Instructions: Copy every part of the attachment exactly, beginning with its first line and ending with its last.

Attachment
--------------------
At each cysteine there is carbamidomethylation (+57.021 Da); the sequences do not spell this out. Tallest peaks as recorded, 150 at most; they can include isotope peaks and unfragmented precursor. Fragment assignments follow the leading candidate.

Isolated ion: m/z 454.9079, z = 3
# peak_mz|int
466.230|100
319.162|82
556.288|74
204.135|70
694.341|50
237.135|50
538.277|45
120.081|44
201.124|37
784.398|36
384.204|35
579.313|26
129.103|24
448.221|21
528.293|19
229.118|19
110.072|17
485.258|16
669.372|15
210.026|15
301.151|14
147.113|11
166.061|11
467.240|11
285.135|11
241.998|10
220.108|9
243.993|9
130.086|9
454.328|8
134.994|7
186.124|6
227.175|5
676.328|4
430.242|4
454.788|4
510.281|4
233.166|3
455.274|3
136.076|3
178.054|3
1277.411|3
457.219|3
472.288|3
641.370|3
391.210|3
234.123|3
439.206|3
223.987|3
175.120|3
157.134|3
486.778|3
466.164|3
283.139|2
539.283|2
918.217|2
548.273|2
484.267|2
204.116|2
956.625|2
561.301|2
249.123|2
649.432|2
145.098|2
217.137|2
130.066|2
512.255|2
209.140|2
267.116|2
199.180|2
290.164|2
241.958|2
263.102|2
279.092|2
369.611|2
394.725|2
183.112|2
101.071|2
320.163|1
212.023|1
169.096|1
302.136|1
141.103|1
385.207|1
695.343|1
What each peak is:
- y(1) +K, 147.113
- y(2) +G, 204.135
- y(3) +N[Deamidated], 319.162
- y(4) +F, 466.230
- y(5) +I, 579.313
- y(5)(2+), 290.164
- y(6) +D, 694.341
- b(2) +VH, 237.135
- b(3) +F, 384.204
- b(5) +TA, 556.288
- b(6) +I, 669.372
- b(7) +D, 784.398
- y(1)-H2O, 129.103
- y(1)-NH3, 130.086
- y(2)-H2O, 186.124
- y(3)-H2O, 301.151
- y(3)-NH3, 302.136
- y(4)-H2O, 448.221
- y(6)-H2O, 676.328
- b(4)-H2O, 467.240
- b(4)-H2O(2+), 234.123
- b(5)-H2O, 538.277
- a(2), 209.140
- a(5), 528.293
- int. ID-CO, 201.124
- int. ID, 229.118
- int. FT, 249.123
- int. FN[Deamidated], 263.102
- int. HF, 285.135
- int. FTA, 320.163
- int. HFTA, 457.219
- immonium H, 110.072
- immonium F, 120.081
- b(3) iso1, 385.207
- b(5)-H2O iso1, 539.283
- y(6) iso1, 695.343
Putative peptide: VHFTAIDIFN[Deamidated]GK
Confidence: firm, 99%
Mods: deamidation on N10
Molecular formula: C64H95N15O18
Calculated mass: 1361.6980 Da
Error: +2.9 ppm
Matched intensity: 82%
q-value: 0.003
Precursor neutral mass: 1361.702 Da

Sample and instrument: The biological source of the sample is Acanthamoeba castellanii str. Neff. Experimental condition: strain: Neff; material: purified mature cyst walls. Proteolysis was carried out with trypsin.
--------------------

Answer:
At each cysteine there is carbamidomethylation (+57.021 Da); the sequences do not spell this out. Tallest peaks as recorded, 150 at most; they can include isotope peaks and unfragmented precursor. Fragment assignments follow the leading candidate.

Isolated ion: m/z 454.9079, z = 3
# peak_mz|int
466.230|100
319.162|82
556.288|74
204.135|70
694.341|50
237.135|50
538.277|45
120.081|44
201.124|37
784.398|36
384.204|35
579.313|26
129.103|24
448.221|21
528.293|19
229.118|19
110.072|17
485.258|16
669.372|15
210.026|15
301.151|14
147.113|11
166.061|11
467.240|11
285.135|11
241.998|10
220.108|9
243.993|9
130.086|9
454.328|8
134.994|7
186.124|6
227.175|5
676.328|4
430.242|4
454.788|4
510.281|4
233.166|3
455.274|3
136.076|3
178.054|3
1277.411|3
457.219|3
472.288|3
641.370|3
391.210|3
234.123|3
439.206|3
223.987|3
175.120|3
157.134|3
486.778|3
466.164|3
283.139|2
539.283|2
918.217|2
548.273|2
484.267|2
204.116|2
956.625|2
561.301|2
249.123|2
649.432|2
145.098|2
217.137|2
130.066|2
512.255|2
209.140|2
267.116|2
199.180|2
290.164|2
241.958|2
263.102|2
279.092|2
369.611|2
394.725|2
183.112|2
101.071|2
320.163|1
212.023|1
169.096|1
302.136|1
141.103|1
385.207|1
695.343|1
What each peak is:
- y(1) +K, 147.113
- y(2) +G, 204.135
- y(3) +N[Deamidated], 319.162
- y(4) +F, 466.230
- y(5) +I, 579.313
- y(5)(2+), 290.164
- y(6) +D, 694.341
- b(2) +VH, 237.135
- b(3) +F, 384.204
- b(5) +TA, 556.288
- b(6) +I, 669.372
- b(7) +D, 784.398
- y(1)-H2O, 129.103
- y(1)-NH3, 130.086
- y(2)-H2O, 186.124
- y(3)-H2O, 301.151
- y(3)-NH3, 302.136
- y(4)-H2O, 448.221
- y(6)-H2O, 676.328
- b(4)-H2O, 467.240
- b(4)-H2O(2+), 234.123
- b(5)-H2O, 538.277
- a(2), 209.140
- a(5), 528.293
- int. ID-CO, 201.124
- int. ID, 229.118
- int. FT, 249.123
- int. FN[Deamidated], 263.102
- int. HF, 285.135
- int. FTA, 320.163
- int. HFTA, 457.219
- immonium H, 110.072
- immonium F, 120.081
- b(3) iso1, 385.207
- b(5)-H2O iso1, 539.283
- y(6) iso1, 695.343
Putative peptide: VHFTAIDIFN[Deamidated]GK
Confidence: firm, 99%
Mods: deamidation on N10
Molecular formula: C64H95N15O18
Calculated mass: 1361.6980 Da
Error: +2.9 ppm
Matched intensity: 82%
q-value: 0.003
Precursor neutral mass: 1361.702 Da

Sample and instrument: The biological source of the sample is Acanthamoeba castellanii str. Neff. Experimental condition: strain: Neff; material: purified mature cyst walls. Proteolysis was carried out with trypsin.